18 MIN5 d ago
Comments
The effect of lockdowns and the return of mobility: what the data tells us

Why did it take so long for a nursing home plan to be put in place?

Coronavirus has presented a huge challenge for our health services, especially in our nursing homes. The devastating death toll in these settings has come under the spotlight this week for the Dáil's Covid-19 committee. On Tuesday, the committee heard from Tadgh Daly, the head of Nursing Homes Ireland who claimed the sector was left “abandoned and isolated”. Hundreds of pages of newly released documentation, reveal a timeline of correspondence which suggests it took more than a month for a specific plan for nursing homes to be put in place. Jennifer Bray is political reporter with The Irish Times and has been looking into these exchanges between Nursing Homes Ireland and Key State Organisations. In this episode, we also hear from Health Editor Paul Cullen who reflects on the state response to the issues raised by nursing homes.

22 MIN6 d ago
Comments
Why did it take so long for a nursing home plan to be put in place?

How to be ready for an uncertain future - with author Margaret Heffernan

Businesswoman and author Margaret Heffernan writes about leadership and strategic thinking. Her latest book Uncharted: How to Map the Future is about the pitfalls of forecasting. In it she argues that societies and businesses should develop a better kind of readiness that doesn't rely on the false sense of security such forecasts bring. Published in February, the book eerily foretold the current crisis, using historic pandemics as an example of how difficult it is to predict the outcome of complex events.

34 MIN1 w ago
Comments
How to be ready for an uncertain future - with author Margaret Heffernan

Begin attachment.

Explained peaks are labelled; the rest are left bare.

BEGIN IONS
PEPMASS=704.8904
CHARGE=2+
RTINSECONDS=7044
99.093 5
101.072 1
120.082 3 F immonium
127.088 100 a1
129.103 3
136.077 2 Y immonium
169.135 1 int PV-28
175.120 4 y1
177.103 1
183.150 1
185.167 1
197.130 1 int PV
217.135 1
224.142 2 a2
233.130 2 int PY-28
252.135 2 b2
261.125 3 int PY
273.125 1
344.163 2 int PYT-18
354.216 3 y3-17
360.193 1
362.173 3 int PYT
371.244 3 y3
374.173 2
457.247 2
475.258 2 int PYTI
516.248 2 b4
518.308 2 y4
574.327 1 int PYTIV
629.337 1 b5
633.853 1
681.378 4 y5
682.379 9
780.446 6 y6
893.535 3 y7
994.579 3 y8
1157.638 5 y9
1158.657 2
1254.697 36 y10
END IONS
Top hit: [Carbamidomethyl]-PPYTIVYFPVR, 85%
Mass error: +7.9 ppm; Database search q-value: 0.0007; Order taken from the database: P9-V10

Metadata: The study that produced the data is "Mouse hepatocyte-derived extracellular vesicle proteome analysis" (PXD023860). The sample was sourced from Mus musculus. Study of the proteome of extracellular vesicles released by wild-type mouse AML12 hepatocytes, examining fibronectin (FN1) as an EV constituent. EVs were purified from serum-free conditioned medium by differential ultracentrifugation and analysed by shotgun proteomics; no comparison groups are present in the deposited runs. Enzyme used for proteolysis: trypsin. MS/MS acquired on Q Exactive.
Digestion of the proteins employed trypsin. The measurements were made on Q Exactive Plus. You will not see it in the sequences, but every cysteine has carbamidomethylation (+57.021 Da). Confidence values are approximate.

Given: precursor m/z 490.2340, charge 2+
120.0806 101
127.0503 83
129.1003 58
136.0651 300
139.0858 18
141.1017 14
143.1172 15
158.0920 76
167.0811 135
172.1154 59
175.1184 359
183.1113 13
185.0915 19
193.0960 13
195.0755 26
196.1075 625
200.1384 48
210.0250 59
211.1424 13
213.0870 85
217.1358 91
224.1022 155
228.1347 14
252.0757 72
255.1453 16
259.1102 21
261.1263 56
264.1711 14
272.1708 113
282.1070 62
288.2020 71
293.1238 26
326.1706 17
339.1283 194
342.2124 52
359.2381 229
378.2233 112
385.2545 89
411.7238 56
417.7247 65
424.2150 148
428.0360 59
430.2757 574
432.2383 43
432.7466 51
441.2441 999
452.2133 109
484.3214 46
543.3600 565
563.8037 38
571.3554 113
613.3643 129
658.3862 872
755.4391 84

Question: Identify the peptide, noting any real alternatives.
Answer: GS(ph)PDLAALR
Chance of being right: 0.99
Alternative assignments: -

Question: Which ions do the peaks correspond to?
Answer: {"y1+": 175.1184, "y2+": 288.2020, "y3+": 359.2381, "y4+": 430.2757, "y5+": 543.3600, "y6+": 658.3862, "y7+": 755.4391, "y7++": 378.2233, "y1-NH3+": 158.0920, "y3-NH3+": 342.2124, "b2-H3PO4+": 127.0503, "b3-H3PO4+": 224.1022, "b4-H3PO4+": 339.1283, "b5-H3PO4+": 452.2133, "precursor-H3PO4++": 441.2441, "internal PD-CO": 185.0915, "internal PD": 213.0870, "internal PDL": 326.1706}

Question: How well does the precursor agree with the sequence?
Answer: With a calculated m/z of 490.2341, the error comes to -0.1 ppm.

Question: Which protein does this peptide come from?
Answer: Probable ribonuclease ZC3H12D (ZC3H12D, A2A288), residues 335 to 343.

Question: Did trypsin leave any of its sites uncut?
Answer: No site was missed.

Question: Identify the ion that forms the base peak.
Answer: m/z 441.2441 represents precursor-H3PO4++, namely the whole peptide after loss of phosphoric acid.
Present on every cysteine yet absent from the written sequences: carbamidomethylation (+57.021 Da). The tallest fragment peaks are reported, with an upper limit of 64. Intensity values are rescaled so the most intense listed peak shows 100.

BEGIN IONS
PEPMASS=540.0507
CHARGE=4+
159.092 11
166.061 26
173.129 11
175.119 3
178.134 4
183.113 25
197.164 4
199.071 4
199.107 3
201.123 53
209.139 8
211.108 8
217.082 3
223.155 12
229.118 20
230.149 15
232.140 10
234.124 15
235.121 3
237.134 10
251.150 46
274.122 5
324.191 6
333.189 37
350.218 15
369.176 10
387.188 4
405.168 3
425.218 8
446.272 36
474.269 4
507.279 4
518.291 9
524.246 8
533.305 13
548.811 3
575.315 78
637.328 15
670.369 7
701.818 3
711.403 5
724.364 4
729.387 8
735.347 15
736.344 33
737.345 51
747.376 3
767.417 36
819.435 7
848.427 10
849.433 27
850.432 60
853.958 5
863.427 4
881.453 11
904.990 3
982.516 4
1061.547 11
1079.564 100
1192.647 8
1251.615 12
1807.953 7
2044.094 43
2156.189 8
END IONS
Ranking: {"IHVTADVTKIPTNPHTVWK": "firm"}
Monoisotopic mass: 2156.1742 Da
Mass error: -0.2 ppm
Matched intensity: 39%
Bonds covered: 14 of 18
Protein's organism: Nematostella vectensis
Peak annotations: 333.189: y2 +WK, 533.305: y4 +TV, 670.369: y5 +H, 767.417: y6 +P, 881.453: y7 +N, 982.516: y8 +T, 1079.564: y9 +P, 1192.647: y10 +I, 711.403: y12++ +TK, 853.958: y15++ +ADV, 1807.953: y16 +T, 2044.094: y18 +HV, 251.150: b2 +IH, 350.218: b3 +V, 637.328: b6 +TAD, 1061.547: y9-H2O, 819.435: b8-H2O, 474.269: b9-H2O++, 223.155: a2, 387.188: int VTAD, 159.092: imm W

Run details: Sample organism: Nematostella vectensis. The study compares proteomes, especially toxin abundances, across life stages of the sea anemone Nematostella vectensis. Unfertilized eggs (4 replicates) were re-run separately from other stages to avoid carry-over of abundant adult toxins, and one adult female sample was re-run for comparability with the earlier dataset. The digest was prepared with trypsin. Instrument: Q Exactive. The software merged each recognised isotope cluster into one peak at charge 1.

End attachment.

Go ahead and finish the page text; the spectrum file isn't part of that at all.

"Local lockdowns needed to keep virus at bay" - Dr David Nabarro

Yesterday we reached a significant milestone in our fight against coronavirus. For the first time since the 21st March, there were no new deaths from Covid-19 in Ireland. But how can we keep this figure down as the country continues to emerge from lockdown? In today’s episode, we hear from Dr David Nabarro, a professor of global health at Imperial college London and the World Health Organisation’s special envoy for Covid-19. Dr Nabarro spoke to Deirdre Veldon about the need for localised lockdowns to maintain control over the virus when new peaks emerge and why an effective vaccine could be over two and a half years away.

28 MIN1 w ago
Comments
"Local lockdowns needed to keep virus at bay" - Dr David Nabarro

The Impact of Covid-19 on the young with psychotherapist John Sharry

Among the people most affected by this crisis are children and especially teenagers. Lockdown has put an abrupt stop to their education and their social lives. In today's podcast Deirdre Veldon speaks to psychotherapist and Irish Times columnist John Sharry about the developmental impacts the lockdown will have on young people and how parents can prepare for the weeks and months ahead.